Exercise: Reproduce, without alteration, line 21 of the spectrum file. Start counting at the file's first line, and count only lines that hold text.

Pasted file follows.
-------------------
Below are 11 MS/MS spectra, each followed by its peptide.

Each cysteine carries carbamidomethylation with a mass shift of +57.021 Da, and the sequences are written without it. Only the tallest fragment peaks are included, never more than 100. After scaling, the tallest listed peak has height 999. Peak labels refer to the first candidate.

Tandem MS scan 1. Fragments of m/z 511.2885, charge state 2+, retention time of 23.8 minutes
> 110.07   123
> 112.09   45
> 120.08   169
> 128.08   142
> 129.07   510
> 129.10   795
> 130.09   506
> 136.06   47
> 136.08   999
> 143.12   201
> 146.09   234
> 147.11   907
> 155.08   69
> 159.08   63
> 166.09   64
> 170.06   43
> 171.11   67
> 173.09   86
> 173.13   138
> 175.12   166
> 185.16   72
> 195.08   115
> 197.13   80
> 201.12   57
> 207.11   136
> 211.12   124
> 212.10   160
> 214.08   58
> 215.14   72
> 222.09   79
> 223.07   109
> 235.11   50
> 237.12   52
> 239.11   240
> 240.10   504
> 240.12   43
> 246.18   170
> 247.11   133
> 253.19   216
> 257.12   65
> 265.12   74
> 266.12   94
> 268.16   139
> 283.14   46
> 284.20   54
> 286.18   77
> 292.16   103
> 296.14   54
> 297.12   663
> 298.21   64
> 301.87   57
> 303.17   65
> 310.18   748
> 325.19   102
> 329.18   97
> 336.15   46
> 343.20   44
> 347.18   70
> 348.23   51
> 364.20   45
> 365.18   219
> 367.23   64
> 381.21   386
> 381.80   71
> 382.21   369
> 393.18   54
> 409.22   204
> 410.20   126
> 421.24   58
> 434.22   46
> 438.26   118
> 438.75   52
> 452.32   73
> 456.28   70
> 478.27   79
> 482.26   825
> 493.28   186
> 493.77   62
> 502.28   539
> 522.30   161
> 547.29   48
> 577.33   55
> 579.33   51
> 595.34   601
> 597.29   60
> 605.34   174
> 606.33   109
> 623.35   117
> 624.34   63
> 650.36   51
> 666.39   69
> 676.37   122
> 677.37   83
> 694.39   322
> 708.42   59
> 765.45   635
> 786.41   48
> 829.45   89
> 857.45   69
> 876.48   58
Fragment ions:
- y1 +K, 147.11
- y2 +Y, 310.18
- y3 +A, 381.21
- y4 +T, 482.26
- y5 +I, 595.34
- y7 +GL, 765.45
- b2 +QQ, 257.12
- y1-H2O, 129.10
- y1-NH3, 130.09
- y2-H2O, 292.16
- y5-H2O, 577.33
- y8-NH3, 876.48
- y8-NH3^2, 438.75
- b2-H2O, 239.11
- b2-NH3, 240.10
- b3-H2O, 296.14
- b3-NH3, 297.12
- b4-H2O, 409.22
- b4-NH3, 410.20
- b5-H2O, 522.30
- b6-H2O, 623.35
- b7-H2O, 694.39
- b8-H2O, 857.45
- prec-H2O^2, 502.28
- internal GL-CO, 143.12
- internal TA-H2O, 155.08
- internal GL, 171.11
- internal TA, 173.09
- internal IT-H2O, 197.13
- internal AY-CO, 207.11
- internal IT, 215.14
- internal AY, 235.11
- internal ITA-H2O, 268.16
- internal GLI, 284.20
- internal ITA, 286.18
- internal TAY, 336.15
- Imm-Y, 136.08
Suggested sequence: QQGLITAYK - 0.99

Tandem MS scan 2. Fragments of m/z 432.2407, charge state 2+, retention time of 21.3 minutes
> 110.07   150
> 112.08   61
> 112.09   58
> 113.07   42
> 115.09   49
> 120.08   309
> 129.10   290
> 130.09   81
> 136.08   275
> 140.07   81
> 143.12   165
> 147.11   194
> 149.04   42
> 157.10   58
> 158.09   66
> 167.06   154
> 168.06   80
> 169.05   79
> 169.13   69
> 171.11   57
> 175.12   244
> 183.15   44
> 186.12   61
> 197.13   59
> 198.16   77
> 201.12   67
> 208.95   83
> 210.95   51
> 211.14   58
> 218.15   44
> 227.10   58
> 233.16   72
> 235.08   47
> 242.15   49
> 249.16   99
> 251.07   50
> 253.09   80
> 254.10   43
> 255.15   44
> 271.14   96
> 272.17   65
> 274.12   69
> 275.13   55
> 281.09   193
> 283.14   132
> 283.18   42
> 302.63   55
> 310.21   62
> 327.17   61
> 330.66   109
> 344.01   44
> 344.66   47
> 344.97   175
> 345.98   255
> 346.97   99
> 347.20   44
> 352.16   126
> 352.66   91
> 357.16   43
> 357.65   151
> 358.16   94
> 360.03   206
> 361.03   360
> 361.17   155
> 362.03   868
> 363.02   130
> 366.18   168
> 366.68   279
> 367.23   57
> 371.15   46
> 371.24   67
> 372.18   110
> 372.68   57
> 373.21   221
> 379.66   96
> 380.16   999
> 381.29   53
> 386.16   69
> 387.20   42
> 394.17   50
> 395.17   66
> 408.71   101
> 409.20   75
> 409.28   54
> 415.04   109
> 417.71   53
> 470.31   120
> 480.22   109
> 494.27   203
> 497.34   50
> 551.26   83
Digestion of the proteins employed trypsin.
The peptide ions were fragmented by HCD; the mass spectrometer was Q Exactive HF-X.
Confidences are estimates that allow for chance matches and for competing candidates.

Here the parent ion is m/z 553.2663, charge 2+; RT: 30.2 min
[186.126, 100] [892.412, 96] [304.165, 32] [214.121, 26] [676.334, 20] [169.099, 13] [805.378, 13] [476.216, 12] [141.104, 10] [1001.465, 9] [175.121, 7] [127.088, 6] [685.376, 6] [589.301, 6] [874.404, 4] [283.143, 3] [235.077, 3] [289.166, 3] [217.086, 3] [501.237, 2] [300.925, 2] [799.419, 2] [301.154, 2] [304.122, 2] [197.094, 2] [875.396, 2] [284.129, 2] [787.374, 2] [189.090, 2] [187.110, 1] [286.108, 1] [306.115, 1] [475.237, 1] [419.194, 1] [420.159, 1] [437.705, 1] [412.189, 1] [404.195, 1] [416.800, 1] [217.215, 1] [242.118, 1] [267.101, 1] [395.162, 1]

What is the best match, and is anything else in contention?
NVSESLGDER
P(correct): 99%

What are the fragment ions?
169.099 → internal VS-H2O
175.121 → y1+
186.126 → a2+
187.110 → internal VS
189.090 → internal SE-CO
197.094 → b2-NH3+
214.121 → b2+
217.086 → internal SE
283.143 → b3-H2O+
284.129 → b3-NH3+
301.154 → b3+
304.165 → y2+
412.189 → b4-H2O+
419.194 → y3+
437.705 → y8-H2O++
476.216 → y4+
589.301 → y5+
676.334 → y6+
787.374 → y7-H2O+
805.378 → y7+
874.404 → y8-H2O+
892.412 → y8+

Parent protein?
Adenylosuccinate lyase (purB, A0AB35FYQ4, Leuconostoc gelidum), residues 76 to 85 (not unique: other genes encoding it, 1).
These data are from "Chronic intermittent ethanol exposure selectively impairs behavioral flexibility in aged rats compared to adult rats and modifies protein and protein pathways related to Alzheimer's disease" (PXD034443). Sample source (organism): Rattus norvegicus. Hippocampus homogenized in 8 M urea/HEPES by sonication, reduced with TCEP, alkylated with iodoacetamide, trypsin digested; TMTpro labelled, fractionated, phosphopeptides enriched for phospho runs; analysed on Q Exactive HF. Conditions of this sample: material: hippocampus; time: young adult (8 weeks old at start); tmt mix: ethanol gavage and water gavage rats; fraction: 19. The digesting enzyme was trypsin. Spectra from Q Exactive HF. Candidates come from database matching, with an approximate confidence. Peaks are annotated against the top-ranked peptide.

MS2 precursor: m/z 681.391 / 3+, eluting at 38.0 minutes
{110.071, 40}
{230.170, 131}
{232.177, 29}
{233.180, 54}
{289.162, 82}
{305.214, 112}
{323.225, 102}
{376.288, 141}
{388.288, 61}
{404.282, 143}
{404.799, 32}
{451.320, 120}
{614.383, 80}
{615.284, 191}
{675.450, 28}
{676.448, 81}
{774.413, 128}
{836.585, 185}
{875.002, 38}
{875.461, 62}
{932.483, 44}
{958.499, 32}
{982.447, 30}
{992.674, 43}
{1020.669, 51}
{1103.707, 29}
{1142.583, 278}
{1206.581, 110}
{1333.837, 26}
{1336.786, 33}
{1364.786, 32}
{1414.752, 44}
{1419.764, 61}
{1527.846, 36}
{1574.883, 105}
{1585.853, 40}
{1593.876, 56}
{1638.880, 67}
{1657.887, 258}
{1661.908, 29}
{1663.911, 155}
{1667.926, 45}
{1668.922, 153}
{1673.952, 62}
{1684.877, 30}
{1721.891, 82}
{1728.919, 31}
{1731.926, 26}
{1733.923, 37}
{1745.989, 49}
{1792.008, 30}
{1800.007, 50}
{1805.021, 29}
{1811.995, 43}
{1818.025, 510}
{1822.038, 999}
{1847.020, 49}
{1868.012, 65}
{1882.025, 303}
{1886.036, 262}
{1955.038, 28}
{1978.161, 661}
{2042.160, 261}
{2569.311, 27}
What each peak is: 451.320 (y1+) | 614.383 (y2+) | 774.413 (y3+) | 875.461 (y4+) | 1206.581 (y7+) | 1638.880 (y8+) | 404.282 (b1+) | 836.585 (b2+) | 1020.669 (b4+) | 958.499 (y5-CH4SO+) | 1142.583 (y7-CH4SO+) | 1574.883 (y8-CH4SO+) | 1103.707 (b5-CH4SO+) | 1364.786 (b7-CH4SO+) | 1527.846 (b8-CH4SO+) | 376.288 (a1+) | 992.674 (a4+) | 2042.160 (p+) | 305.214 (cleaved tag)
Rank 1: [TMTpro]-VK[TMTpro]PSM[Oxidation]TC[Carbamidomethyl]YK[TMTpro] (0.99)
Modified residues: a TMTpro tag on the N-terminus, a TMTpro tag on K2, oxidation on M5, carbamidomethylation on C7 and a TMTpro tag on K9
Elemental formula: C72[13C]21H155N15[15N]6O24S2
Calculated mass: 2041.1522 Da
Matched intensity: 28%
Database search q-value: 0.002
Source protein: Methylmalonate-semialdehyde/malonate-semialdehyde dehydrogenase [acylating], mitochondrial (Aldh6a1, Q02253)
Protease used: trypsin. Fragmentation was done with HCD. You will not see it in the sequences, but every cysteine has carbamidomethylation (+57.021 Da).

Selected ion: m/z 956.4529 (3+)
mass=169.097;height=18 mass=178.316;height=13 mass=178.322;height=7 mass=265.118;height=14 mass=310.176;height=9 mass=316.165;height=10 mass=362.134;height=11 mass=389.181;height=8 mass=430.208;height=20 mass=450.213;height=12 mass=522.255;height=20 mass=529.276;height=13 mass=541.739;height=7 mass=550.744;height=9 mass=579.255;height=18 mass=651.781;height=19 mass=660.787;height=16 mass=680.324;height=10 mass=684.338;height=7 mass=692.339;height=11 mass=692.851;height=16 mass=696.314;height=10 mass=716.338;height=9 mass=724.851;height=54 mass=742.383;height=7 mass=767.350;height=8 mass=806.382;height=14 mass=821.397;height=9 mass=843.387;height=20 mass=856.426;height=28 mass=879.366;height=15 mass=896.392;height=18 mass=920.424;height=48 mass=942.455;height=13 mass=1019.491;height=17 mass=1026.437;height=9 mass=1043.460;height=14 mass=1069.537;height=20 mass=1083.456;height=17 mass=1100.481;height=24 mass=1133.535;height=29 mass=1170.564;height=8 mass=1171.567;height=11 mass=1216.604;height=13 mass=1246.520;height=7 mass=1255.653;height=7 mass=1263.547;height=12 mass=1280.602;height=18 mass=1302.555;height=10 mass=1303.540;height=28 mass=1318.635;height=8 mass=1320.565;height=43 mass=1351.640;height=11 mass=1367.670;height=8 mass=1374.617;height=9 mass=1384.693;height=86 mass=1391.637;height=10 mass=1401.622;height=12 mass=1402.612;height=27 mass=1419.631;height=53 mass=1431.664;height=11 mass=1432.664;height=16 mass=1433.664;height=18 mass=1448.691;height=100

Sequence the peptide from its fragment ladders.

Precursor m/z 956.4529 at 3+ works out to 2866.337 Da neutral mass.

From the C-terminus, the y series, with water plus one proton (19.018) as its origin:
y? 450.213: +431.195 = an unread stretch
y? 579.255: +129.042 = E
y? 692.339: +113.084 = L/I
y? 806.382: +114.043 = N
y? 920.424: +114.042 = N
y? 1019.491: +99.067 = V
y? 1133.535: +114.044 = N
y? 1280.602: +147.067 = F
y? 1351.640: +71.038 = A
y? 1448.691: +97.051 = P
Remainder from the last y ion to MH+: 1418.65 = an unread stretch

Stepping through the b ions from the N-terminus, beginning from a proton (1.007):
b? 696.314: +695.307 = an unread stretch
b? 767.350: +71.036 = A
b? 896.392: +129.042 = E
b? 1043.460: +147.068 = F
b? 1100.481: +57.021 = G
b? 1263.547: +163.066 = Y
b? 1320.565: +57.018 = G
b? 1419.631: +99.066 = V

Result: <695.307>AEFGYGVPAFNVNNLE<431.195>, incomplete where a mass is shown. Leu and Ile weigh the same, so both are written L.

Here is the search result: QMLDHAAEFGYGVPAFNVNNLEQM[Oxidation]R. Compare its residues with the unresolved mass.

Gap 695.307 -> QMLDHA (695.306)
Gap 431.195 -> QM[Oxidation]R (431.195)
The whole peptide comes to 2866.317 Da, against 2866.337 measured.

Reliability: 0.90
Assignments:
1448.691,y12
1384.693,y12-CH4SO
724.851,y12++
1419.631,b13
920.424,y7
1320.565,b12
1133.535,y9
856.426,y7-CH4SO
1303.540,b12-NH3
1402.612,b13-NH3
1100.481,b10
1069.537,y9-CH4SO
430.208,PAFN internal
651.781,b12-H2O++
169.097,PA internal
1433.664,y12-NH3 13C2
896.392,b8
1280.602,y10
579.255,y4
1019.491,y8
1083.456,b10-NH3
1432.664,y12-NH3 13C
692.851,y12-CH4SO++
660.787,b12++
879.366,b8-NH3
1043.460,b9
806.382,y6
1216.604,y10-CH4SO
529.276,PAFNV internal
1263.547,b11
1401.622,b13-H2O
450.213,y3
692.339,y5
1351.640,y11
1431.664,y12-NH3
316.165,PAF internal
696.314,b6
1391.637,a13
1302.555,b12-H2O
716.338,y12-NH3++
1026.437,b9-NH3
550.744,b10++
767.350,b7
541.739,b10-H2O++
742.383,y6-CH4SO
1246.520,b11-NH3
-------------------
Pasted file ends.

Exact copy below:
> 173.09   86